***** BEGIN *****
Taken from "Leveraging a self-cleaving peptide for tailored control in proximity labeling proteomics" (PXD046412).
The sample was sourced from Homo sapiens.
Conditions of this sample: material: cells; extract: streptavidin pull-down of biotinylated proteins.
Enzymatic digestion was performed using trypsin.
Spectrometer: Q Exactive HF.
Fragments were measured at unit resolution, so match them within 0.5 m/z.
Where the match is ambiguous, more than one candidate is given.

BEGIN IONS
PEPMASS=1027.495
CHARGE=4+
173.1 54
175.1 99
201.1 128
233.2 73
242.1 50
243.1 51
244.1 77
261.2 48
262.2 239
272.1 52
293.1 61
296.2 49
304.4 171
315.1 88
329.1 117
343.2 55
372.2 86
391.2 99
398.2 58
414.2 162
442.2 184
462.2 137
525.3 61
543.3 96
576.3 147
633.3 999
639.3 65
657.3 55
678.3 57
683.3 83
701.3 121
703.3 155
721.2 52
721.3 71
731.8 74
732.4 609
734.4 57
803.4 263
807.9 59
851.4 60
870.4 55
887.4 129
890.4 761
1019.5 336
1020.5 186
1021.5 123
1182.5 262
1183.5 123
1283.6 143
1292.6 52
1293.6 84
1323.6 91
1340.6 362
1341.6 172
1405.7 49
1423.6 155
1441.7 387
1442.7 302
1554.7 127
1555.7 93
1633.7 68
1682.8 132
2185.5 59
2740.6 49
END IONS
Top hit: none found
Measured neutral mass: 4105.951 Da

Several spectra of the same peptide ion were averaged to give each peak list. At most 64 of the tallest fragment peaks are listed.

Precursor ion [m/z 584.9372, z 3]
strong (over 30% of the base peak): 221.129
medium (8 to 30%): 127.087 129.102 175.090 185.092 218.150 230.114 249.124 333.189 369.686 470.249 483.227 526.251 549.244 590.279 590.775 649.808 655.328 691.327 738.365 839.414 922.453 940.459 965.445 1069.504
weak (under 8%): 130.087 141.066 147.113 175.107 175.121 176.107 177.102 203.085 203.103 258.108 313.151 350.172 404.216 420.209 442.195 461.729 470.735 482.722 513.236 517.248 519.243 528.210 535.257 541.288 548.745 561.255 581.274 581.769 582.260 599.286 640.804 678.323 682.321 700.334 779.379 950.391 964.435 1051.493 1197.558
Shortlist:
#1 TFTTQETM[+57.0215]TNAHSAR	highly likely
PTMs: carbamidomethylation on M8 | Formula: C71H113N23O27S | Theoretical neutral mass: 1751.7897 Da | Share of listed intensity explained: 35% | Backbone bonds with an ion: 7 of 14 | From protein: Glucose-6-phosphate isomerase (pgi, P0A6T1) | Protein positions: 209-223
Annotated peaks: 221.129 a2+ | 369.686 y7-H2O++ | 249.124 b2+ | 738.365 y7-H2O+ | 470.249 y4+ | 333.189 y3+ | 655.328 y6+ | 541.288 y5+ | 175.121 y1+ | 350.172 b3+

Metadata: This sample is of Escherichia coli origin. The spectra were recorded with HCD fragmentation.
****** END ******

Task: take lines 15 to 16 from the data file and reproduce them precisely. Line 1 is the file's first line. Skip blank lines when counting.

242.1 50
243.1 51